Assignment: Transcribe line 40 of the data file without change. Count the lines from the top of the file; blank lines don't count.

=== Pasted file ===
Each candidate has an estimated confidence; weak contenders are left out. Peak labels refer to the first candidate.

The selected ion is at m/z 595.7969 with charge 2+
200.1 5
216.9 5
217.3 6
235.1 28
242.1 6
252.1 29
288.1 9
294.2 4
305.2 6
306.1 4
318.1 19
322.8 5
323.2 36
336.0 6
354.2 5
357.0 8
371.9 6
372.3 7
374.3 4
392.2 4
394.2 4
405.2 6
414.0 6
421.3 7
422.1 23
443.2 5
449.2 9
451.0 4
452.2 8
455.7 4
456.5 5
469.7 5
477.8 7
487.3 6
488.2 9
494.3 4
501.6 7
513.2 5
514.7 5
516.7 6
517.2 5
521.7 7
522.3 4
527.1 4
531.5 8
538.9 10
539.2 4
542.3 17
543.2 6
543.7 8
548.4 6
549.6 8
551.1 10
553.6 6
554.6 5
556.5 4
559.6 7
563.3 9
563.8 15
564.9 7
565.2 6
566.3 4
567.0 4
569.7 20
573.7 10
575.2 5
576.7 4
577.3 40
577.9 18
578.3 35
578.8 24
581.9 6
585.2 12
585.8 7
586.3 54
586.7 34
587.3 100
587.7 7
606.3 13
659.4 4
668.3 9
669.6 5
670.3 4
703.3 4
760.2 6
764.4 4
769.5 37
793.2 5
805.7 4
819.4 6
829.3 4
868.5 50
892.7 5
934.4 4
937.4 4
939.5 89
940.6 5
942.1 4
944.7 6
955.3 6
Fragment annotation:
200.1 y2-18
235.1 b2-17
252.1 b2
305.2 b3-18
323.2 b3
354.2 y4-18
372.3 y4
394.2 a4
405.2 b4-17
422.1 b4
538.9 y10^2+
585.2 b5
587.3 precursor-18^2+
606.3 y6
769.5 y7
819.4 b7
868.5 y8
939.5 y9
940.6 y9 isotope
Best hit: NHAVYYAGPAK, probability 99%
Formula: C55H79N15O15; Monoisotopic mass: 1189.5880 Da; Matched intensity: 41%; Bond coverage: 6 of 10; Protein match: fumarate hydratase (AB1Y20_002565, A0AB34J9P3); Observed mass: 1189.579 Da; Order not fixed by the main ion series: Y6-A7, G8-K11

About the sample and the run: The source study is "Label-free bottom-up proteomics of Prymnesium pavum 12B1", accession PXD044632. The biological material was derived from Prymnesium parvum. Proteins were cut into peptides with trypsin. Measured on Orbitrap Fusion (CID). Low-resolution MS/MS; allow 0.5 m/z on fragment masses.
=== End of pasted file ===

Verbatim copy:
513.2 5